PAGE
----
Emmett Egger has a routine. The junior on the Washington men’s tennis team steps to the line to serve, looks up at his opponent, bounces the ball three times, and looks again. Only then does he start his serving motion. Look, bounce, bounce, bounce, look. Every time. Like clockwork.
Everything about a tennis serve has to work just like clockwork. It’s the only shot a tennis player can completely dictate, but that doesn’t make it the easiest shot a tennis player can hit.
“The serve is commonly referred to as the most difficult shot in tennis,” Egger said. “While you’re not moving, there’s a lot going on.”
A lot would be an understatement. From racket speed to ball velocity, top spin, side spin, and service placement, hitting a great serve that combines power, precision, and consistency takes a perfect storm of the right science and the right brain power.
For the Huskies, prepping for the serve starts even before anyone gets on the service line.
It starts with a football.
The motion of swinging the racket up to contact the ball at the apex of the toss and then down during the follow-through mimics that of an average throwing motion. So when the Huskies warm up, they always toss a football as part of head coach Matt Anger’s routine.
“It’s part of warming up the throwing motion,” he said. “That’s why some of the American players have had some of the bigger serves, because they grow up throwing balls in all sports, whereas a lot of other countries, they’re playing soccer and not throwing the ball as much.”
Once the players step up to the service line, things get tricky. Much like a dominant pitcher, good servers must have more than one type of serve in their arsenal. Depending on time and score situations, opponent tendencies, and even things as small as weather conditions, the players choose between the three basic serves: ﬂat, slice, or kick.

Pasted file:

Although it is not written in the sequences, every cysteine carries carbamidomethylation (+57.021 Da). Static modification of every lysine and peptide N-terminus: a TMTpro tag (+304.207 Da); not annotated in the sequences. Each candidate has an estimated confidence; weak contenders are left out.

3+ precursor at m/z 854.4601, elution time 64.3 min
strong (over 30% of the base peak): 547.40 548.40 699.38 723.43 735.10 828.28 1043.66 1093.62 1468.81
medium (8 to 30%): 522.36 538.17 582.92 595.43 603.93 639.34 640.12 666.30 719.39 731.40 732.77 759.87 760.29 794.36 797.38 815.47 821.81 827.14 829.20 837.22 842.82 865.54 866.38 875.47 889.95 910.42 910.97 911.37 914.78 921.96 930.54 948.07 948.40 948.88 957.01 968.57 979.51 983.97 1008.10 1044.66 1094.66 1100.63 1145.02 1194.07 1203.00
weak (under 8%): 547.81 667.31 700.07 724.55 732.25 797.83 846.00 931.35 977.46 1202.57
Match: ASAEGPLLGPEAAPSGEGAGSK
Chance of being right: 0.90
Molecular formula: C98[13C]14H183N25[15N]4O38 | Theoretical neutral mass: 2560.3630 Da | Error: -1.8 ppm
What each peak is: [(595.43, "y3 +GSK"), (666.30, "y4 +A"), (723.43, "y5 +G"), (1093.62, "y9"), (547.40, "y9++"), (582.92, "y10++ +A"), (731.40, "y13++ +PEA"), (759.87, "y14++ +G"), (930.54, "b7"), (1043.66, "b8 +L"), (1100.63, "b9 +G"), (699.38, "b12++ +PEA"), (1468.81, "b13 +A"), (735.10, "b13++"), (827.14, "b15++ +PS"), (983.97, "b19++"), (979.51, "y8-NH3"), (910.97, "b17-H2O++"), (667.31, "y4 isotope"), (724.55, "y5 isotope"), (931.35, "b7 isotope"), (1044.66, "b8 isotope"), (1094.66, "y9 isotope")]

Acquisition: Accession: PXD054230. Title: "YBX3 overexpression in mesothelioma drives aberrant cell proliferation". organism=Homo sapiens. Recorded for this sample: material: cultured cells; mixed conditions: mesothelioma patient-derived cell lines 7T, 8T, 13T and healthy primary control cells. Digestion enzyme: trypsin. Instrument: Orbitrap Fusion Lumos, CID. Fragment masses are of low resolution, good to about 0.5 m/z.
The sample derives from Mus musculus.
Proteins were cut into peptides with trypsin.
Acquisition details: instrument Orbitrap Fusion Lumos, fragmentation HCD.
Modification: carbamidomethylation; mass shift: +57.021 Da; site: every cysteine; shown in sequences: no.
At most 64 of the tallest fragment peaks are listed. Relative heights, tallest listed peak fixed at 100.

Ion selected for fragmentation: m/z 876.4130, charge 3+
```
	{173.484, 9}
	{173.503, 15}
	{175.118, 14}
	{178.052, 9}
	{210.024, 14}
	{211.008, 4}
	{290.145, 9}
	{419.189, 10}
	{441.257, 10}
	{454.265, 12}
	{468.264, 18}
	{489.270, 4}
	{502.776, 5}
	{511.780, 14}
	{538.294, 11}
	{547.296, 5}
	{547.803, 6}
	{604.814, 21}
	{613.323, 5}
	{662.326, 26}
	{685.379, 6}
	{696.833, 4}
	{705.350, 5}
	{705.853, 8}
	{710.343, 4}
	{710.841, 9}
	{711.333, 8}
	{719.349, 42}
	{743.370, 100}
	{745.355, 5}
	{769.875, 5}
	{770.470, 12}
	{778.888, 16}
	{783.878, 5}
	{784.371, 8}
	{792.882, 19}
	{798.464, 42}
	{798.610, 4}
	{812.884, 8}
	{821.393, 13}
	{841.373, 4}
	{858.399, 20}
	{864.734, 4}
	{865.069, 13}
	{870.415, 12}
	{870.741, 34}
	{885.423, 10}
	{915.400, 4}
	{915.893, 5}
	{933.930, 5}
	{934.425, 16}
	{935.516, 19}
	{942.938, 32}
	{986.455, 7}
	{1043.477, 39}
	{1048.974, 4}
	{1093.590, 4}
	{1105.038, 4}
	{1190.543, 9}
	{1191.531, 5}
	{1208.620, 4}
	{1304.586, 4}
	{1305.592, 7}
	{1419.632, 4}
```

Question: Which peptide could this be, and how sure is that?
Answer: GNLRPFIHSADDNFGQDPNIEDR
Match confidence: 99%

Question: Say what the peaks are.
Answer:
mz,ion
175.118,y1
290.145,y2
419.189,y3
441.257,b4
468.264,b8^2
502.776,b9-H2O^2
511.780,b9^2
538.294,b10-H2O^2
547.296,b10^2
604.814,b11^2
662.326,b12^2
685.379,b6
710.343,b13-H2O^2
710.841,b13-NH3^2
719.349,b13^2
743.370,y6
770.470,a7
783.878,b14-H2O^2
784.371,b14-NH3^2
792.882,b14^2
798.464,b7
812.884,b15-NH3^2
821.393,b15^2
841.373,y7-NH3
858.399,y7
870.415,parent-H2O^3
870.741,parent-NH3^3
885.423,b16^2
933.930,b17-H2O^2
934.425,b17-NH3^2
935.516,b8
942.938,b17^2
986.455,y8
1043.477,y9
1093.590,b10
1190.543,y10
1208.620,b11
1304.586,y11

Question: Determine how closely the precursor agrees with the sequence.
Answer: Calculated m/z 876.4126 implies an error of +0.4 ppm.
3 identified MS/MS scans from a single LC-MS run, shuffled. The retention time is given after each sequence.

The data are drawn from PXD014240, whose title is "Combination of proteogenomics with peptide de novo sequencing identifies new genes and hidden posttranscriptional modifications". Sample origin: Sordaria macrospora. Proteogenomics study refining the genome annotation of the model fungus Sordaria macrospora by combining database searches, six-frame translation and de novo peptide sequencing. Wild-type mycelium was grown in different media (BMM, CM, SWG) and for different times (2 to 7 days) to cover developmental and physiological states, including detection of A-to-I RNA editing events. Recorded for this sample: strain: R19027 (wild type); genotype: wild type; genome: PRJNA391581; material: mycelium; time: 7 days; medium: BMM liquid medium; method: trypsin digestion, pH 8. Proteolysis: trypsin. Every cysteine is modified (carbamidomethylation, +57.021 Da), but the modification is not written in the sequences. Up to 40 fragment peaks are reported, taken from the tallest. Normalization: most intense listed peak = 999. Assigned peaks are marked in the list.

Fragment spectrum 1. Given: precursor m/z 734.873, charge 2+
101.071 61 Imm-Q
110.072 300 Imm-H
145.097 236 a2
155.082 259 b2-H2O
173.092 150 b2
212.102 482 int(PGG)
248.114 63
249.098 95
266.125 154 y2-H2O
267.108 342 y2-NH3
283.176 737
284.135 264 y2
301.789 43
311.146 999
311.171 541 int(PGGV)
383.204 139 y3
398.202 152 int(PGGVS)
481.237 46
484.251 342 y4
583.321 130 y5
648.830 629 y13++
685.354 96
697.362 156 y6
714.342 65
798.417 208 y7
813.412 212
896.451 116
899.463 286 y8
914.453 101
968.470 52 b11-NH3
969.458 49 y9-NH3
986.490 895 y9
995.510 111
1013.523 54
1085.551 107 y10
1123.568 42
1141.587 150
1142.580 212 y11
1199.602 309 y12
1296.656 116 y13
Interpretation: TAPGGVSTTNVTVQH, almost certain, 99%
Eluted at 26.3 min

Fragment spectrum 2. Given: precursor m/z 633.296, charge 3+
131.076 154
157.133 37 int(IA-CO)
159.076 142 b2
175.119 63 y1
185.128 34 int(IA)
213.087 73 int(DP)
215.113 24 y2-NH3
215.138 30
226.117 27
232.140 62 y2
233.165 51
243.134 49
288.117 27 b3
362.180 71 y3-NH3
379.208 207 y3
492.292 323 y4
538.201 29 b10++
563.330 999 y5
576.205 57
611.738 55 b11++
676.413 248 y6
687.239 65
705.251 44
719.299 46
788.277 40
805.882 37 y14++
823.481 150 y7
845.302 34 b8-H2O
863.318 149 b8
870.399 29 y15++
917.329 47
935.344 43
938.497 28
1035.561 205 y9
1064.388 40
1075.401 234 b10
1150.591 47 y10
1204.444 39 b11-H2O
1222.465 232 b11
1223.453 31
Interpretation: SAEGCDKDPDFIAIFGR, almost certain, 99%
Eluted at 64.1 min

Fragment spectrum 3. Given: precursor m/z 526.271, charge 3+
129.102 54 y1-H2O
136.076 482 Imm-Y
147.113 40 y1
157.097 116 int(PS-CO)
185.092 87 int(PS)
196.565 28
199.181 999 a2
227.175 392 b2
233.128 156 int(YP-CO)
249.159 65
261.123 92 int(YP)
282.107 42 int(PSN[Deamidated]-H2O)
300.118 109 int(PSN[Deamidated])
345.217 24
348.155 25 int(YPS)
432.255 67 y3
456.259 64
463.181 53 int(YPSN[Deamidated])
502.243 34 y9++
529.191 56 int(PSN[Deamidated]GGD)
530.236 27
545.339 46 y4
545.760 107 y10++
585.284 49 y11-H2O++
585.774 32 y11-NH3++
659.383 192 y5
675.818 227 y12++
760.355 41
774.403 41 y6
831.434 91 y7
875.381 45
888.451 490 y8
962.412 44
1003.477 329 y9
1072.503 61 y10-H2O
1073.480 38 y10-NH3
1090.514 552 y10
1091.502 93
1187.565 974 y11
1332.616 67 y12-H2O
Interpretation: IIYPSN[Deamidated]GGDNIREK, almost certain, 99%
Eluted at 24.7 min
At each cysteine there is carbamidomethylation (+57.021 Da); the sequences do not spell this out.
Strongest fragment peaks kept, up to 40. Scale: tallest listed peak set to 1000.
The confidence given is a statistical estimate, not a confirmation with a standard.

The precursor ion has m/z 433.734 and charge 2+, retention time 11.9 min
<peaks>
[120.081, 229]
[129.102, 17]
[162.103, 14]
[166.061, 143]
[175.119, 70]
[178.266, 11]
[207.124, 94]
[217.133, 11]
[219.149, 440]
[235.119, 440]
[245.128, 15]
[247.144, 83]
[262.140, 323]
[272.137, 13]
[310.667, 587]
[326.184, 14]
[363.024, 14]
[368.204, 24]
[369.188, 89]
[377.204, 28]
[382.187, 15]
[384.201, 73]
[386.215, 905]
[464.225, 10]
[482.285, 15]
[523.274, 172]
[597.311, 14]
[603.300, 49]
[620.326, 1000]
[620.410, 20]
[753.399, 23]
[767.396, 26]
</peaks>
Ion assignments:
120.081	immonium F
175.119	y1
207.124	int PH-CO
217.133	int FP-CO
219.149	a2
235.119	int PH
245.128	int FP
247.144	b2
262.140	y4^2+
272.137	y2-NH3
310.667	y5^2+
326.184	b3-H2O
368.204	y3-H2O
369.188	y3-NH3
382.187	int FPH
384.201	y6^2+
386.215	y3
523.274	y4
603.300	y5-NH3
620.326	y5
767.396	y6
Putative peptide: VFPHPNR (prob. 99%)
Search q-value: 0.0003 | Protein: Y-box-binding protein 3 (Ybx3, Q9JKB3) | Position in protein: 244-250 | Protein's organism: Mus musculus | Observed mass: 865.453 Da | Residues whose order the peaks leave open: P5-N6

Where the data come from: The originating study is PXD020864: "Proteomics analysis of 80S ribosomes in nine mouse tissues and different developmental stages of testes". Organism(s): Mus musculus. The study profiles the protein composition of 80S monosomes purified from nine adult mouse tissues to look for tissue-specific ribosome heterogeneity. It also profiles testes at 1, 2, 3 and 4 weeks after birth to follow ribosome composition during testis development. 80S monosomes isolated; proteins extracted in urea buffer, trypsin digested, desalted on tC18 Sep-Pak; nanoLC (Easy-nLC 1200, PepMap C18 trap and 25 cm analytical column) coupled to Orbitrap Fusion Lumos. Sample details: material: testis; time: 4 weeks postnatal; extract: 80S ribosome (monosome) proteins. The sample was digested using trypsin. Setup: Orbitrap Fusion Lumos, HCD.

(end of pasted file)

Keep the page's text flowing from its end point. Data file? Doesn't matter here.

The ﬂat serve is a tennis player’s equivalent of a fastball; pace is the primary goal. The side spin on the slice serve helps it curve away from opponents, while the top spin on the kick makes the ball fall quickly to the court after clearing the net and before bouncing high toward the opponent.
Once the plan of attack is decided, the serve starts with the toss. Because each serve can have a slightly different toss, returners will often look at ball placement on the toss as a clue for what’s coming.
But good servers never reveal their secrets. Working to disguise the serve with a consistent toss, no matter which approach a player chooses, is one key to being a successful server. Egger has mastered the disguise of his serve, which makes him one of the toughest servers on the team, according to his teammates.
“It’s hard for me to know where it’s going before it’s hit,” junior Jeff Hawke said of Egger’s serve. “It’s so quick, and he doesn’t change his motion at all from serve to serve.”
Grab almost any tennis trophy and you’ll see a miniature player perched on top with the knees bent, one hand extended to the sky and the other, racket in hand, loaded back behind him in an L shape. Catch a glimpse of one of the Huskies on the court and you’ll see the same pose during a serve, and that’s when the prep ends and the action begins.
Within the next four-tenths of a second, the UW players accelerate their rackets from a standstill to as fast as 80 miles per hour. But fast arm motion is nothing without a good leg push.
“You need to be perfect with your legs, unless you are two meters (about 6-foot-5) tall,” 5-foot-8 freshman Daffra Sanon said. “But if you’re like me, or most of the players, then you need to be perfect. Your legs give you power in the ball and more height so you can hit the ball down.”